Until this week I had no idea what a 'digital nudist' was. Do you?

It turns out it’s a term coined by the internet security expert Tom Ilubé, to describe someone who’s revealing everything about themselves online -- without a privacy setting to their name. The BBC’s Media Literacy team in Salford has been working with Tom over the last couple of months to get digital nudists to cover themselves up, for the sake of their online safety and security.

It’s an issue that’s sometimes presented in the news media in a fairly light-hearted way, with stories of how an ill-considered Facebook invitation to a house-party resulted in hundreds of excited teenagers trashing someone’s suburban semi. That’s bad enough, but the results of 'digital nudity' can be much more serious than that.

The importance of managing your online reputation, and highlighting the risks of oversharing, is the focus of Share Take Care – the BBC’s contribution to Safer Internet Day today – an international campaign to encourage people to stay safe and responsible online. We’ve developed the campaign in partnership with the UK Safer Internet Centre, targeting teenagers and younger children who are, of course, growing up in an environment where social media are used routinely but not always wisely.

We’re also aiming to get the message to adults who can influence the way kids behave online. Many of us who came of age before the internet are playing catch up, particularly with social media, and awareness of the potential pitfalls as well as the positives are important to us too.

I was beginning my career as the digital age arrived. The paper where I started was the first outside London to get newsroom computers. They were truly massive (about the size of desktop washing machines). It was all chunky keys and tiny green type glowing on a tiny screen. A couple of years later, reporting on the miners’ demonstrations against pit closures, I was an early adopter of the Radio Stoke mobile phone - a huge contraption, the size of a breeze block. None of these monster devices were with me 24/7, nor did they instantly connect me to friends or strangers around the world to share my pictures, music and videos, or half-formed thoughts on life.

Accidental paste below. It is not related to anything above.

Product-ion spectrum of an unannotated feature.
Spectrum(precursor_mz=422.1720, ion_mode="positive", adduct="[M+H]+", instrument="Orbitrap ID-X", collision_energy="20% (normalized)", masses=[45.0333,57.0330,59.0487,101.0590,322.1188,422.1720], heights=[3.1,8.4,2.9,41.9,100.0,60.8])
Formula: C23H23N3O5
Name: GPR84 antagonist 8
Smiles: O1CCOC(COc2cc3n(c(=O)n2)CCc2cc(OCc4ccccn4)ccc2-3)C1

Thank goodness those days are over. Being connected has brought enormous benefits in our working and personal lives, but we have online responsibilities as well as rights – so Share Take Care is campaigning for us to ‘connect with respect’ and we’ve produced a raft of new resources to help.

BBC Learning has worked with Radio 1 and 1 extra to create a new online game where you race against the clock to like or un-tag yourself from comments and posts to keep your online reputation intact. The station has also produced a series of documentaries highlighting the pitfalls of over sharing. CBBC have commissioned a number of BBC Learning-funded music videos featuring presenters delivering internet safety messages in song. The Newsround reporting team channel their inner boy band.

And in two films for BBC Learning’s Webwise site, we set a ‘digital detective’ – aka online security specialist Tom Ilube - onto some willing victims. Armed only with their names and the town they live in, he spent a day on the trail of two mother and daughter teams. What he discovered shocked us, and them. In the films, fronted by Breakfast and Five Live's Louise Minchin, you’ll see jaws, and then pennies, dropping, when Tom tell them that he’s found dates of birth, mothers’ maiden names, addresses, schools, a partner in his underpants (viewable by a billion people worldwide), a grandfather who’s undergone a sex change, intimate chats conducted on public twitter feeds, jokes about homework and teachers, tattoos, and nights out in all their gory detail.

Since our filming, passwords have been changed, accounts locked down to private and potentially embarrassing online histories deleted. Even the most digitally committed mum now wonders: “why would I want strangers knowing so much about me?”

And hopefully they’ll remember Tom’s top tip: whenever you’re about to post something online, pause and just imagine someone you respect reading that post or looking at that photo. If that feels uncomfortable, don’t do it.

Andrew Tomlinson is Executive Producer, Media Literacy, BBC Learning


Find out more about the BBC Share Take Care campaign via Webwise

The UK Safer Internet Centre has more information on using the internet safely and responsibly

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